Big hair, big dreams, and jean jackets. A story of two star-crossed lovers and their rock’n’roll romance, told through the medium of power ballads, dance, and genital jokes, with some Def Leppard, Journey, Bon Jovi, Poison, and Whitesnake thrown in for good measure.

Set in the late 1980s, Rock of Ages tells the story of Drew, just a city boy, born and raised in south, seriously, and a lonely small town girl, Sherrie, who actually does take a midnight train at one point.

The pair move to L.A. to chase their dreams; him, rocking out, and her, acting. Finding each other early on, falling in love and then falling out, there’s no prizes for guessing what happens in the end. Oh, but only and after a whole heap of obstacles of course.

Clichés and cheesy '80s culture references aside, and that’s tough seeing as it’s more than half the show, Rock of Ages is your typical L.A. dream story, and it knows it. Reaching almost panto-levels of crowd interaction at times, this doesn’t take itself too seriously.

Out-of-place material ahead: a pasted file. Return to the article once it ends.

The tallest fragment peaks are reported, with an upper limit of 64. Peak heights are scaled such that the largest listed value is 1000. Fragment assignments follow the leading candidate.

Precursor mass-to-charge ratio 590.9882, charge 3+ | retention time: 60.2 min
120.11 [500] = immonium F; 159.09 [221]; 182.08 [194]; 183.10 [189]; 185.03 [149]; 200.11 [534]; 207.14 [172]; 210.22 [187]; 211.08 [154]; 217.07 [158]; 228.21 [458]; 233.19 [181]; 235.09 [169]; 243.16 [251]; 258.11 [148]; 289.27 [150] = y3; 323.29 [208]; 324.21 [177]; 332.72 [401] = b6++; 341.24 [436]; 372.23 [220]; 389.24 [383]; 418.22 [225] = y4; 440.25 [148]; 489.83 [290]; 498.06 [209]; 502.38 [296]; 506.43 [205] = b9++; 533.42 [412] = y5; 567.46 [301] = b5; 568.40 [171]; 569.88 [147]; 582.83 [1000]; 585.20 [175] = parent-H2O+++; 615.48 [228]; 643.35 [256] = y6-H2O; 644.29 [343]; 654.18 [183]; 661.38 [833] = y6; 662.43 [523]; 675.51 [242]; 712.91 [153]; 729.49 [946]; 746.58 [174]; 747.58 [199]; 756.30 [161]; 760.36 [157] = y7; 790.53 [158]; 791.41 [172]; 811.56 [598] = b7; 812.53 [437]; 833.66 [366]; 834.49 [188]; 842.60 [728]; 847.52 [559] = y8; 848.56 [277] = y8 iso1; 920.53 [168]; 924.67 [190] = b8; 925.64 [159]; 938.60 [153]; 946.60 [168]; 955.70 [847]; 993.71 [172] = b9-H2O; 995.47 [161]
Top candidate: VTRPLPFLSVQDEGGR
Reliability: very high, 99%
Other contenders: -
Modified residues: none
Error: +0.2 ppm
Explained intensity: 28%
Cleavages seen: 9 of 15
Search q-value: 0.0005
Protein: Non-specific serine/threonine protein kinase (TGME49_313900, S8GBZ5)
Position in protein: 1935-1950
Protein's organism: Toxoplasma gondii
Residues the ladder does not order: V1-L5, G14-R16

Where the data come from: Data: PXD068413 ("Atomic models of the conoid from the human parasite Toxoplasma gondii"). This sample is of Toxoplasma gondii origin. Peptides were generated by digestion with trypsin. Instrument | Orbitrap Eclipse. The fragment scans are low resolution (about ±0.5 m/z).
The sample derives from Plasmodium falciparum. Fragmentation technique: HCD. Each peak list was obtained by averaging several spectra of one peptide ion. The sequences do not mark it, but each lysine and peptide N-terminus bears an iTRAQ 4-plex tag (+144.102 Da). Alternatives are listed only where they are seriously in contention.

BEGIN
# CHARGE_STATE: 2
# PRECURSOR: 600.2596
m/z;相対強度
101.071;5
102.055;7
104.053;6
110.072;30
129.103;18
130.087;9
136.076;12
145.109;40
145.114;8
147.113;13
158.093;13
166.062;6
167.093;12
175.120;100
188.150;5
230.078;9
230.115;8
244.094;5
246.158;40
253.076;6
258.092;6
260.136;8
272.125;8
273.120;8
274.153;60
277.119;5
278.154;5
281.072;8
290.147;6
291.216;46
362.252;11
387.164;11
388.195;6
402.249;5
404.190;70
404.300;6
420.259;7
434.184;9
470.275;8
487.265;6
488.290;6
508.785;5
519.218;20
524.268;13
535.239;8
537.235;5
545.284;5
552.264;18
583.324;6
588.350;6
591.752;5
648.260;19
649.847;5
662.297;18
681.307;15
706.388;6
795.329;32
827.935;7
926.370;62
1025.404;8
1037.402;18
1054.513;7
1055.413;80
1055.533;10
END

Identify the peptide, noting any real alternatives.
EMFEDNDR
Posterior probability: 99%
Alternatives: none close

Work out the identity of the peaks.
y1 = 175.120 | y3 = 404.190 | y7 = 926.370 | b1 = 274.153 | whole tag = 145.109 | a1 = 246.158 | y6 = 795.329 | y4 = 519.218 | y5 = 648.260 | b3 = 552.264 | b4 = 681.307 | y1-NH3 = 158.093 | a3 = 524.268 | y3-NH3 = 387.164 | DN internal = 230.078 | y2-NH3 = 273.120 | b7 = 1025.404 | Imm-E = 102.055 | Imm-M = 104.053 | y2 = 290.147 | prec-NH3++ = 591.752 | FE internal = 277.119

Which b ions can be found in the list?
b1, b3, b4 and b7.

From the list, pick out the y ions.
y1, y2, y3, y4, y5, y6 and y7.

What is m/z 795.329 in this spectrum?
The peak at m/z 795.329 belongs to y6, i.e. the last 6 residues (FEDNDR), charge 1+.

The narrator, who is also pretty prominent character in the story, is the link between those on stage on those in the seats, not that his job is overly tiresome. Getting a crowd to clap and sing along to a show like this is about as difficult as getting a crowd to buy the tickets.

All but sold out in its first night, just having people there guarantees an atmosphere you’re not likely to find at any other musicals. But with a score of 30-odd hits from the time of hair-metal and glam-rock, it’s not hard to see why.

Looking to Mamma Mia and We Will Rock You for inspiration, basing a show off of well-known classics was an easy way to produce an enjoyable show. Even those with a heart of stone would find themselves singing along to those classic rock hits, but thankfully this is no one trick pony.

Singing and dancing aside, both of which are performed brilliantly by the British ensemble of actors, the show is clever, funny, at times camp, and not afraid to make fun of itself. A comedy-musical that’s more likely to leave eyes wet from laughter than crying, and tug on memories than heart-strings, Rock of Ages will leave you wondering whether you were at a theatre at all.

Running daily until Saturday, tickets are available at